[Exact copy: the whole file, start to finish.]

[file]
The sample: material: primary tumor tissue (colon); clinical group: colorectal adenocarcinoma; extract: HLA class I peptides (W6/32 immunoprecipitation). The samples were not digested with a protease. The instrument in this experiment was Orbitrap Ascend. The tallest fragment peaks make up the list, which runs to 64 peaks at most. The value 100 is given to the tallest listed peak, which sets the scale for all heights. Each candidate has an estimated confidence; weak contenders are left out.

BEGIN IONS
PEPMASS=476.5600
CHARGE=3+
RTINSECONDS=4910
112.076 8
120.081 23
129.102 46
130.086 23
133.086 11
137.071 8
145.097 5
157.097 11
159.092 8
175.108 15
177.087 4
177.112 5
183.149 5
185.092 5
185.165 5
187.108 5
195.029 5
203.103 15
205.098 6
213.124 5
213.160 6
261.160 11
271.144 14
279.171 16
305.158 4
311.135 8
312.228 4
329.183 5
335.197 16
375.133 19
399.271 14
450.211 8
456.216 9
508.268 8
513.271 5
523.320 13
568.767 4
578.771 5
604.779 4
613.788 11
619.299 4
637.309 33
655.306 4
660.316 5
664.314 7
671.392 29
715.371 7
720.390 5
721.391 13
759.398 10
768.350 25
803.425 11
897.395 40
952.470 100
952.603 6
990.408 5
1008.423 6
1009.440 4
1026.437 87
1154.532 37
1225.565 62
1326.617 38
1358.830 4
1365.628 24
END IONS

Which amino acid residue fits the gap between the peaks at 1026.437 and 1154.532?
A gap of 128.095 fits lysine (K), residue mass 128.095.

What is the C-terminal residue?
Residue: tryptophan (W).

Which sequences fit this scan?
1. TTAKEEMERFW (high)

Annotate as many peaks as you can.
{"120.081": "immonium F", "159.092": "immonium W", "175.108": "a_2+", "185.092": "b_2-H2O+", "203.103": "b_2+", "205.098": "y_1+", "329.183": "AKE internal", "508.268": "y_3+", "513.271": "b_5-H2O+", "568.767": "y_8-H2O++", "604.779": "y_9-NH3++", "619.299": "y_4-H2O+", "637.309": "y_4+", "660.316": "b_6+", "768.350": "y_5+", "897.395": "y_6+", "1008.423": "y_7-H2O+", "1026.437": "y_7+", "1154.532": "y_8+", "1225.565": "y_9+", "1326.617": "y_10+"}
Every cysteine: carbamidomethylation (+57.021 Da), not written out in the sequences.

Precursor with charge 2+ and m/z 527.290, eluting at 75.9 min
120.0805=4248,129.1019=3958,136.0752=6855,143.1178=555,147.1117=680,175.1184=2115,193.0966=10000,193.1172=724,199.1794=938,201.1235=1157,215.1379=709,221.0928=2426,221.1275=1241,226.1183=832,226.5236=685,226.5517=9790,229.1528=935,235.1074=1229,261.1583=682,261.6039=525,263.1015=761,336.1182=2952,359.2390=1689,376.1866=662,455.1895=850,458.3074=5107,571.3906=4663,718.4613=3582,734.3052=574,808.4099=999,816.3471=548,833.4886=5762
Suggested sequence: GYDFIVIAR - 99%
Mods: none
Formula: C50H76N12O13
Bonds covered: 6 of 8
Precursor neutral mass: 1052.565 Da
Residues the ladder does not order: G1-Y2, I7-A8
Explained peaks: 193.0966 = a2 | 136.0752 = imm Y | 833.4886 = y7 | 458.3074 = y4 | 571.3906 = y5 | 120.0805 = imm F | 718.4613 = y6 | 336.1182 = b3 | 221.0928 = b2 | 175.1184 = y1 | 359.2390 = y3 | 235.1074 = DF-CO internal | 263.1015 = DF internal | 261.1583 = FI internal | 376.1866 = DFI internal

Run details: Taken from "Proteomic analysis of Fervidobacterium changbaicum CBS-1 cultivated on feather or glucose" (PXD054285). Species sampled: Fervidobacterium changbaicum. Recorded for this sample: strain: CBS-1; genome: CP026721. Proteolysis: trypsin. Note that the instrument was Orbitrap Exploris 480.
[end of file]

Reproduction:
The sample: material: primary tumor tissue (colon); clinical group: colorectal adenocarcinoma; extract: HLA class I peptides (W6/32 immunoprecipitation). The samples were not digested with a protease. The instrument in this experiment was Orbitrap Ascend. The tallest fragment peaks make up the list, which runs to 64 peaks at most. The value 100 is given to the tallest listed peak, which sets the scale for all heights. Each candidate has an estimated confidence; weak contenders are left out.

BEGIN IONS
PEPMASS=476.5600
CHARGE=3+
RTINSECONDS=4910
112.076 8
120.081 23
129.102 46
130.086 23
133.086 11
137.071 8
145.097 5
157.097 11
159.092 8
175.108 15
177.087 4
177.112 5
183.149 5
185.092 5
185.165 5
187.108 5
195.029 5
203.103 15
205.098 6
213.124 5
213.160 6
261.160 11
271.144 14
279.171 16
305.158 4
311.135 8
312.228 4
329.183 5
335.197 16
375.133 19
399.271 14
450.211 8
456.216 9
508.268 8
513.271 5
523.320 13
568.767 4
578.771 5
604.779 4
613.788 11
619.299 4
637.309 33
655.306 4
660.316 5
664.314 7
671.392 29
715.371 7
720.390 5
721.391 13
759.398 10
768.350 25
803.425 11
897.395 40
952.470 100
952.603 6
990.408 5
1008.423 6
1009.440 4
1026.437 87
1154.532 37
1225.565 62
1326.617 38
1358.830 4
1365.628 24
END IONS

Which amino acid residue fits the gap between the peaks at 1026.437 and 1154.532?
A gap of 128.095 fits lysine (K), residue mass 128.095.

What is the C-terminal residue?
Residue: tryptophan (W).

Which sequences fit this scan?
1. TTAKEEMERFW (high)

Annotate as many peaks as you can.
{"120.081": "immonium F", "159.092": "immonium W", "175.108": "a_2+", "185.092": "b_2-H2O+", "203.103": "b_2+", "205.098": "y_1+", "329.183": "AKE internal", "508.268": "y_3+", "513.271": "b_5-H2O+", "568.767": "y_8-H2O++", "604.779": "y_9-NH3++", "619.299": "y_4-H2O+", "637.309": "y_4+", "660.316": "b_6+", "768.350": "y_5+", "897.395": "y_6+", "1008.423": "y_7-H2O+", "1026.437": "y_7+", "1154.532": "y_8+", "1225.565": "y_9+", "1326.617": "y_10+"}
Every cysteine: carbamidomethylation (+57.021 Da), not written out in the sequences.

Precursor with charge 2+ and m/z 527.290, eluting at 75.9 min
120.0805=4248,129.1019=3958,136.0752=6855,143.1178=555,147.1117=680,175.1184=2115,193.0966=10000,193.1172=724,199.1794=938,201.1235=1157,215.1379=709,221.0928=2426,221.1275=1241,226.1183=832,226.5236=685,226.5517=9790,229.1528=935,235.1074=1229,261.1583=682,261.6039=525,263.1015=761,336.1182=2952,359.2390=1689,376.1866=662,455.1895=850,458.3074=5107,571.3906=4663,718.4613=3582,734.3052=574,808.4099=999,816.3471=548,833.4886=5762
Suggested sequence: GYDFIVIAR - 99%
Mods: none
Formula: C50H76N12O13
Bonds covered: 6 of 8
Precursor neutral mass: 1052.565 Da
Residues the ladder does not order: G1-Y2, I7-A8
Explained peaks: 193.0966 = a2 | 136.0752 = imm Y | 833.4886 = y7 | 458.3074 = y4 | 571.3906 = y5 | 120.0805 = imm F | 718.4613 = y6 | 336.1182 = b3 | 221.0928 = b2 | 175.1184 = y1 | 359.2390 = y3 | 235.1074 = DF-CO internal | 263.1015 = DF internal | 261.1583 = FI internal | 376.1866 = DFI internal

Run details: Taken from "Proteomic analysis of Fervidobacterium changbaicum CBS-1 cultivated on feather or glucose" (PXD054285). Species sampled: Fervidobacterium changbaicum. Recorded for this sample: strain: CBS-1; genome: CP026721. Proteolysis: trypsin. Note that the instrument was Orbitrap Exploris 480.